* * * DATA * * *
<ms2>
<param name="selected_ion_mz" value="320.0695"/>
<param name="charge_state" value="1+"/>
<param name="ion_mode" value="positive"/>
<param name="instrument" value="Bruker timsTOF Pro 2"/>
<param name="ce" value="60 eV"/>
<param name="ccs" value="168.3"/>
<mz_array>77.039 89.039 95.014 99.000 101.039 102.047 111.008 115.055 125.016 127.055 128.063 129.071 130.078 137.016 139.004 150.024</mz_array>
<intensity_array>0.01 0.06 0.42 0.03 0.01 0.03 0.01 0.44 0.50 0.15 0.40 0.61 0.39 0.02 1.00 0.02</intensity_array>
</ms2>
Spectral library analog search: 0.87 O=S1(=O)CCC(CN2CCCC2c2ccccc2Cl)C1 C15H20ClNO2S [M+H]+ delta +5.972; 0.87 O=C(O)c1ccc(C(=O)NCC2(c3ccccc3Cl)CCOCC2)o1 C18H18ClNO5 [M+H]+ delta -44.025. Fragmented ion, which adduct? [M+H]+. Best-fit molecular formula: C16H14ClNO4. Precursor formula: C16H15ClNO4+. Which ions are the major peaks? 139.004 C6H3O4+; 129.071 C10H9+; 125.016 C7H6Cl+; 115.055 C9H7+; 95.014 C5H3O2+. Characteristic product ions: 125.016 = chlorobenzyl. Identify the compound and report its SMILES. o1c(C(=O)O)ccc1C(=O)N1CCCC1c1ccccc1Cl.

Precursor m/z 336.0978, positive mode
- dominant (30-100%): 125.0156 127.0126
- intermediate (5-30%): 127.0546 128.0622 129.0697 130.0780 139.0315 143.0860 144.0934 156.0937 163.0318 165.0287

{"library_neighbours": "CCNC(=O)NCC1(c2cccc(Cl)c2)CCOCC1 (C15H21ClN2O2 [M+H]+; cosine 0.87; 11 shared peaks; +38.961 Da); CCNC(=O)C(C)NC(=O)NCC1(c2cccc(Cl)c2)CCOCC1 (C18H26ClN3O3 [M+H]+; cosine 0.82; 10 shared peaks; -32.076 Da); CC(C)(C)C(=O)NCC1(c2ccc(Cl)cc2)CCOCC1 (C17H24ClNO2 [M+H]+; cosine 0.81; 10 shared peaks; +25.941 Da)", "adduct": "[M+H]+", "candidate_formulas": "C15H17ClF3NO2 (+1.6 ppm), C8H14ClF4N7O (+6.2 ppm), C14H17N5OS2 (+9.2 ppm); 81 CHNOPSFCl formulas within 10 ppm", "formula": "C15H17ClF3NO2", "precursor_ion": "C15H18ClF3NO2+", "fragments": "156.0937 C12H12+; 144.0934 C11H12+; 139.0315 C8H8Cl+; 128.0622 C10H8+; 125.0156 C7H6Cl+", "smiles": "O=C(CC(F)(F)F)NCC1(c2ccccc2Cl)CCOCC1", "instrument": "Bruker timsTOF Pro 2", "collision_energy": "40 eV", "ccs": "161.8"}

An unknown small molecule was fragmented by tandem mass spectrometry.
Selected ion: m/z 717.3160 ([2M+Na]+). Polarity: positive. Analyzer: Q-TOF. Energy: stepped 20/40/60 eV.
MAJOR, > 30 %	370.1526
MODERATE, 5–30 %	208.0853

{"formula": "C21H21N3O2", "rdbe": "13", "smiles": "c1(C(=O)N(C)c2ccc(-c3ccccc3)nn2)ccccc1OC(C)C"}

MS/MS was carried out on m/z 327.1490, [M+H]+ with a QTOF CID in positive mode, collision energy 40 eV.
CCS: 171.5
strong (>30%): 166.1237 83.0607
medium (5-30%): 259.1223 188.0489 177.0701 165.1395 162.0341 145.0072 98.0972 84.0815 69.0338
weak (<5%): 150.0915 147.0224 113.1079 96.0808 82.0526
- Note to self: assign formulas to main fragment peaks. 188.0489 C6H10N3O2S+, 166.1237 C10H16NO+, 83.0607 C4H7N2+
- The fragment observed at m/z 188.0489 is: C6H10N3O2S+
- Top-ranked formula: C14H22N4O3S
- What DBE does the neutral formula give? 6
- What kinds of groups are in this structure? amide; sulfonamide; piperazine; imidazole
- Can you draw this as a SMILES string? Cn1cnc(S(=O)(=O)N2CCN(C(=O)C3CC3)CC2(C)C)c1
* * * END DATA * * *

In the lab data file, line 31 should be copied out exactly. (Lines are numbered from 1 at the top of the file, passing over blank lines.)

- Can you draw this as a SMILES string? Cn1cnc(S(=O)(=O)N2CCN(C(=O)C3CC3)CC2(C)C)c1